def printMax(a, b):
   if a > b:
   print(a, 'is maximum')
   elif a == b:
   print(a, 'is equal to', b)
   print(b, 'is maximum')

printMax(3, 4) # directly give literal values
x = 5
y = 7
printMax(x, y) # give variables as arguments

I'm learning python via the byte of python book, and the author uses this example to introduce us to functions. When the author calls the function printMax, he does not use quotation for the numbers 3,4 i.e. he does not use printMax("3","4") which I thought was fine.

However, later on he defines a function like so

def say(message, times = 1)
   print(message * times)

say("hello", 3)

why does he use the quotations for the message (i.e. why does he use say("hello", 3) instead of say(hello, 3)? How does python notice the difference?


In your example, printMax is supposed to received integers. In python, and in many other language, literal integer are not expressed using quotation.

Consider this:

printMax(3, 4); ## ouput 4 is max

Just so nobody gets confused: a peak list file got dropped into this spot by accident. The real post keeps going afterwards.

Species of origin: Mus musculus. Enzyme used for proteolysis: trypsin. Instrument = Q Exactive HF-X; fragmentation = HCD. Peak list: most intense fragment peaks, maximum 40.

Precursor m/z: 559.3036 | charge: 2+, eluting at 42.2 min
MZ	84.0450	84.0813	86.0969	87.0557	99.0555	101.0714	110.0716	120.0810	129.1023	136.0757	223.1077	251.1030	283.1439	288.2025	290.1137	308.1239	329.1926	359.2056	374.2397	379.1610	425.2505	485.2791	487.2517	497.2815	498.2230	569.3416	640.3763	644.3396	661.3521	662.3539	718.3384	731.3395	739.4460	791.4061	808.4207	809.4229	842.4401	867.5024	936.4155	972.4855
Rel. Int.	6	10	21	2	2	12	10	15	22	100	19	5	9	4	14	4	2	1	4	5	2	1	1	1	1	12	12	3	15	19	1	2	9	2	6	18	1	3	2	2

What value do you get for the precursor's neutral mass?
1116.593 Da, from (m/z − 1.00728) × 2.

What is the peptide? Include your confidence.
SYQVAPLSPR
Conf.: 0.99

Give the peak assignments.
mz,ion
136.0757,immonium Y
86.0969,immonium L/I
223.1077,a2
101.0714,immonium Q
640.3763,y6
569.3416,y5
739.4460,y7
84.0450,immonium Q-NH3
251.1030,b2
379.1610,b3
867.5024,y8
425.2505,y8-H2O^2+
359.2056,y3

printMax(35, 4); ## output 35 is max
printMax("35", "4"); ## output 4 is max

My last call to printMax uses quotation, and therefore the argument are now strings. If you do string comparaison, "4" > "35" is true.

He uses say("hello", 3) because hello is a string here, therefore it needs quotation. If he did use say(hello, 3) python would have complained about undefined variable.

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Python features a parser for figuring this out. The quotation marks tell Python that this object is a string, which is a different kind of object than an number. If you don't use quotation marks, Python will think it is a variable.

(Under the hood, all functions are code objects which get assigned to variables.)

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